(This article is in no way trying to diminish the significance of a quarrel – because the truth is some arguments are serious and carry deep wounds. Such instances need to be handled with sincere prayer and/or the the advice and mediation of a Godly friend, counselor or pastor.)
When Unveiled Wife posted the photo quote that read “If you’re going to argue, argue naked,” it gave me such a chuckle that I had to stop and reflect about what ways I argue in my own marriage.
Believe it or not, there is a right way and wrong way to fight with your spouse.
Here are 5 tips on arguing effectively – some were handed to us by experienced and grace-filled elders and mentors and some were learned over the years by our own trial and error.
1. Keep it private. (Kids deserve to be kids. They deserve a childhood free from adult stresses.)
“Fathers, do not embitter your children, or they will become discouraged.” Colossians 3:21
There are varying degrees to this rule. I do and have many times argued with my husband in front of my kids. Most of our arguments come to a relatively quick and easy resolution and that is important for my children to know. I want them to understand that it’s okay that mom and dad don’t agree on everything and that through communication comes reconciliation. And most importantly, I want them to know that we still love each other – even when we argue. If you feel like your argument isn’t going to come to a quick resolution, it might be better to take it behind closed doors.
There are also times that arguing is not okay to do in front of your children. My parents were divorced by the time I was five. Because of my young age, I don’t have very many memories of my parents together. The few that I do have are of them arguing. Thankfully, their arguments weren’t abusive, but the volume of their arguments and their voices is memorable. I remember the helplessness of listening to my parents fight. I wasn’t old enough to understand what they were saying, but I remember feeling my heart ache with sadness by the tones of their voices as they tossed words back and forth. The truth is, it changed me. Parental conflicts can change the God-given path of a child. Even in the heat of the moment – do your best to shield your children from arguments that can negatively impact their hearts.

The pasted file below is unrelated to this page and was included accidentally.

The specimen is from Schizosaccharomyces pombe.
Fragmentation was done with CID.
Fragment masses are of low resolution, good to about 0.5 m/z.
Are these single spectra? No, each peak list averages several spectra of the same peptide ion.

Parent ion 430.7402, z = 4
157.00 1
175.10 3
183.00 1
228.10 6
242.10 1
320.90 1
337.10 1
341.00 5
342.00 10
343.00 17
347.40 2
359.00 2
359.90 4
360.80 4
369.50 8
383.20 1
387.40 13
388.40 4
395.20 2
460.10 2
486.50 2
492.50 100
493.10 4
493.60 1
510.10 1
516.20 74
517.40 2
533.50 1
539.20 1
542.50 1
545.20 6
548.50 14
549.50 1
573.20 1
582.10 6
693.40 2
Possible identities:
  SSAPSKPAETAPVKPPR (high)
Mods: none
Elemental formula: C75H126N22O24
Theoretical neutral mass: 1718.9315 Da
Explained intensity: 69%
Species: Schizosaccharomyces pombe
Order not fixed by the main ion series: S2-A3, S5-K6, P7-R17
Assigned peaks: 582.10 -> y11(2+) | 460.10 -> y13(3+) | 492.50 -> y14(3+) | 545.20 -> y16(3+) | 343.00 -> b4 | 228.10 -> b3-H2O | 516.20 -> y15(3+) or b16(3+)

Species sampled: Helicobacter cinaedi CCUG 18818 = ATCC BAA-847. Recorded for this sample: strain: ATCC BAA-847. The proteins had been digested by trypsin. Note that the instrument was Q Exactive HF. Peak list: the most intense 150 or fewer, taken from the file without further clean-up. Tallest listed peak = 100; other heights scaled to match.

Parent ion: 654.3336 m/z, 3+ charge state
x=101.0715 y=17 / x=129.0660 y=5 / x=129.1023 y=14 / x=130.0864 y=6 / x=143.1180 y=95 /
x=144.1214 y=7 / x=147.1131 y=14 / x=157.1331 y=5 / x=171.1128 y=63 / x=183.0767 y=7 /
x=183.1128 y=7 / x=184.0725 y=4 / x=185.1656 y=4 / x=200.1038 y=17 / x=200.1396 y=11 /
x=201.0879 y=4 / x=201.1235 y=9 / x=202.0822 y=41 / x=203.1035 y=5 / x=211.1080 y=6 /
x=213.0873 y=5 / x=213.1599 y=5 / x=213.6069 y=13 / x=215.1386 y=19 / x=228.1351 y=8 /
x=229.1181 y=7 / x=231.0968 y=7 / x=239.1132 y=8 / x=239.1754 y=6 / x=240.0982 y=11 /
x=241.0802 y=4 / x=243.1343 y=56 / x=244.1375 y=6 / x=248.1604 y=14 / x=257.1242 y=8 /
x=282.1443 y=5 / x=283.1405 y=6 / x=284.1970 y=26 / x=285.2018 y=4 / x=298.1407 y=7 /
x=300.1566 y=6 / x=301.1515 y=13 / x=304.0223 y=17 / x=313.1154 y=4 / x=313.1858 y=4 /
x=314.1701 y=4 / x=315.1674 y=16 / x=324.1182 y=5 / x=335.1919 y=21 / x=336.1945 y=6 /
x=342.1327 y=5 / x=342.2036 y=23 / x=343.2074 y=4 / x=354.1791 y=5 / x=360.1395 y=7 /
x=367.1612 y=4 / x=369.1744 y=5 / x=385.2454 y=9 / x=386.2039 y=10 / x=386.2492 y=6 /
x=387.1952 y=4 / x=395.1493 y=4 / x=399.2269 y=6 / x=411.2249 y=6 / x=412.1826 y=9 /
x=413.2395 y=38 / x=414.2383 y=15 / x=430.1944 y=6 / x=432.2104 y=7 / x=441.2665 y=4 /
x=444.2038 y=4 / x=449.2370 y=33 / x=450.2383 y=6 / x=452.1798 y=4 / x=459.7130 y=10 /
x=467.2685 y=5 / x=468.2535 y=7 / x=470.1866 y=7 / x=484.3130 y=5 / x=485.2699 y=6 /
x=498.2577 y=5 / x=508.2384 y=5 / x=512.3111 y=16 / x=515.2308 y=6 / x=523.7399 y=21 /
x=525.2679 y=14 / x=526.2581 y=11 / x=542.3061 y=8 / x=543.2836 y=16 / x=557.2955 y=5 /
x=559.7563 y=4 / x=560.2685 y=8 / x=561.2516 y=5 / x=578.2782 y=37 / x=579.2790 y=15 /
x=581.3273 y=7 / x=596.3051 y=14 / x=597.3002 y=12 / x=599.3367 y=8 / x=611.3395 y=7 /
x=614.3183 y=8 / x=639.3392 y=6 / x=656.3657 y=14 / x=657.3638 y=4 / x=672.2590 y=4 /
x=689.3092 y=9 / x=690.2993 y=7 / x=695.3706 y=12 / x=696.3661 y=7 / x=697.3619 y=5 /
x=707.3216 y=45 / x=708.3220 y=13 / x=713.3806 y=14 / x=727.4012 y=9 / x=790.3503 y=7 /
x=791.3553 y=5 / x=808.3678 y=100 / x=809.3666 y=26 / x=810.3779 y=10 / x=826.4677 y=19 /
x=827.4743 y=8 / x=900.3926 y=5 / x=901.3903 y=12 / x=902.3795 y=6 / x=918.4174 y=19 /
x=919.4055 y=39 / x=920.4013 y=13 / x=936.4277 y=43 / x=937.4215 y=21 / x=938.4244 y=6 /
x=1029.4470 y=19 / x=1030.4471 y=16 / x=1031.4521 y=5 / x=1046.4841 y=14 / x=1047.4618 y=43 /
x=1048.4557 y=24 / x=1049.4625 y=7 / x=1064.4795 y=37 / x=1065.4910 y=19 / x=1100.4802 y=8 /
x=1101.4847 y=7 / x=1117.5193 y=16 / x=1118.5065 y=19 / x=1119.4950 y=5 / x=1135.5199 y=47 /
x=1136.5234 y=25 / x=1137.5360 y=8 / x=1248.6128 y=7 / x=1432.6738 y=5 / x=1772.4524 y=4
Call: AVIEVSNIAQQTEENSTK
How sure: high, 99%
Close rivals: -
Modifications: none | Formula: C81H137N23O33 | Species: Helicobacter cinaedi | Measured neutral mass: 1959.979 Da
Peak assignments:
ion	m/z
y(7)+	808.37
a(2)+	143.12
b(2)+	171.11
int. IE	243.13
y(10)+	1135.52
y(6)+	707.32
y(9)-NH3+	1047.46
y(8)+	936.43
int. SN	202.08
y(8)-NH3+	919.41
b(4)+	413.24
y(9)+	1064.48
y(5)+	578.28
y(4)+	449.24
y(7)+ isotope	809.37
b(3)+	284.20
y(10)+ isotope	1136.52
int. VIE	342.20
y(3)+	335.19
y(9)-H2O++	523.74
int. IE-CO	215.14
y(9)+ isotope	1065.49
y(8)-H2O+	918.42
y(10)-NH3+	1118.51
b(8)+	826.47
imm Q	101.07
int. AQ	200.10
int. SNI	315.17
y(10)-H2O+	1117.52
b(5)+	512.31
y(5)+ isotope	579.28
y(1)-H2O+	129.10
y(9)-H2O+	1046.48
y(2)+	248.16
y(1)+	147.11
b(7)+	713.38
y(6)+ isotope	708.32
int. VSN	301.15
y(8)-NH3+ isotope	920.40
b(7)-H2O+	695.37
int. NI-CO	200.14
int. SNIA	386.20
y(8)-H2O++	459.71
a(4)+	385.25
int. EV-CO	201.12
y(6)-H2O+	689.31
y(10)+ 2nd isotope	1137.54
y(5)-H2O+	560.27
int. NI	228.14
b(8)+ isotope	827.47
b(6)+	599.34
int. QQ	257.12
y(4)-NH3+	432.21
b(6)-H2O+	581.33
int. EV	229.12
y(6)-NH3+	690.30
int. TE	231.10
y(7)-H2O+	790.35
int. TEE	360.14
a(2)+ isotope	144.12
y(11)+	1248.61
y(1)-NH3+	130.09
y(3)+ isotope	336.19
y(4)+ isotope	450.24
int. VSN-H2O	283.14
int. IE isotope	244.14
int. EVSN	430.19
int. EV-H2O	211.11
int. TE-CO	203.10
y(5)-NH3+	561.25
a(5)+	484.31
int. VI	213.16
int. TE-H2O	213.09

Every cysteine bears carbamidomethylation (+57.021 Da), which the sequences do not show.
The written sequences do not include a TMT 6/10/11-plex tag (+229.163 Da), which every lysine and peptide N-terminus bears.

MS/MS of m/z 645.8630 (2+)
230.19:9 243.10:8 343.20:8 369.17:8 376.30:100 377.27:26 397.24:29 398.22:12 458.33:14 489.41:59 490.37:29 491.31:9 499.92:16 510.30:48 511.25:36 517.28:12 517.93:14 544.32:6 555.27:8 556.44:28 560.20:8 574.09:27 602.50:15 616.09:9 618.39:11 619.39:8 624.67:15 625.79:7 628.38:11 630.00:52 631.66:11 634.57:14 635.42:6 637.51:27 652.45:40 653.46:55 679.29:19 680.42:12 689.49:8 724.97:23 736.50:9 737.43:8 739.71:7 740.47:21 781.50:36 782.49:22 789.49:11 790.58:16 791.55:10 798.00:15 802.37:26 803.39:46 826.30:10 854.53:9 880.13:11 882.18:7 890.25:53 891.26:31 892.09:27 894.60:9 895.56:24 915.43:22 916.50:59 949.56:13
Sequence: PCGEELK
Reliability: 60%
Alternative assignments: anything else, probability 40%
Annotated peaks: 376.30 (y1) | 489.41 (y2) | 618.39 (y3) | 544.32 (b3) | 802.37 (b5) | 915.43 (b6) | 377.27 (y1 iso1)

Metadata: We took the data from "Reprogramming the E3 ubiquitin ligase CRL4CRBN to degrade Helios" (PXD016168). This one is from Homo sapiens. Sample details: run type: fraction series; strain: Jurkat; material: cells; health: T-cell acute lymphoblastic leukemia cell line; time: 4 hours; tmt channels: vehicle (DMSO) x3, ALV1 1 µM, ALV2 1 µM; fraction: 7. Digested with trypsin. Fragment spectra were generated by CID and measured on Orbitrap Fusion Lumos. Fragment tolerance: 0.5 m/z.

Not only is it important to be cautious of the degree of arguing in front of your children – it’s important to keep your arguments off of social media. Facebook, Twitter and Instagram are all fun methods to stay in touch with your friends and family. They are, however, NEVER a good idea to use to vent about how upset, hurt, angry or disappointed you are in your spouse. To use these outlets to speak unkindly of your spouse, in any way, can create deep wounds and resentment.
2. Keep it Focused (Wait, what were we fighting about again?)
“So then let us pursue what makes for peace and for mutual up-building.” Romans 14:19
If you started your discussion talking about the dirty clothes piled on the bathroom floor and now you are arguing over what his mother said to you last week – you’ve already lost the battle. Keep it focused.
It’s never a good idea to bring up other unresolved issues. Even worse, to remind him of things you are have already “forgiven” him about. If it’s been resolved, keep it that way. If he’s been forgiven, let him be. If it’s a topic worth discussing – bring it up at a better time.
3. Keep it Clean (No name calling. Never. Ever. Ever.)
“However, each one of you also must love his wife as he loves himself, and the wife must respect her husband.” Ephesians 5:33
Name calling and insults not only create deep wounds but they also teach your spouse to build up walls. What once may start as a humorous joke can eventually turn into a hurtful jab. Not one of us deserve to be called a name by the one our heart seeks to love the most. A healthy marriage won’t survive with walls built up around our hearts. It’s important to feel safe in your marriage and name calling your spouse is a sure-fire method of stripping your marriage of it’s comfort, protection and trust.
4. It’s an argument, not a contest. (There shouldn’t be a winner)
“Be kind to one another, tenderhearted, forgiving one another, as God in Christ forgave you.” Ephesians 4:32
Sometimes you just have to agree to disagree. Don’t let pride interfere with your reconciliation. I’ve done that before and it’s simply just not the way God intended for marriages to work. Don’t forget to forgive your spouse.
5. And finally, if all else fails…
“If you have to argue, then argue naked.” (I haven’t tried this one yet, but it’s now on my list of things to do.)
Remember the man whom you fell in love with. Remember those moments of laughter and easiness with one-another. If they feel far away and unreachable – ask for God to restore that light-heartedness back into your marriage. He won’t fail you. “The wise woman builds her house, but with her own hands the foolish one tears hers down.” Proverbs 14:1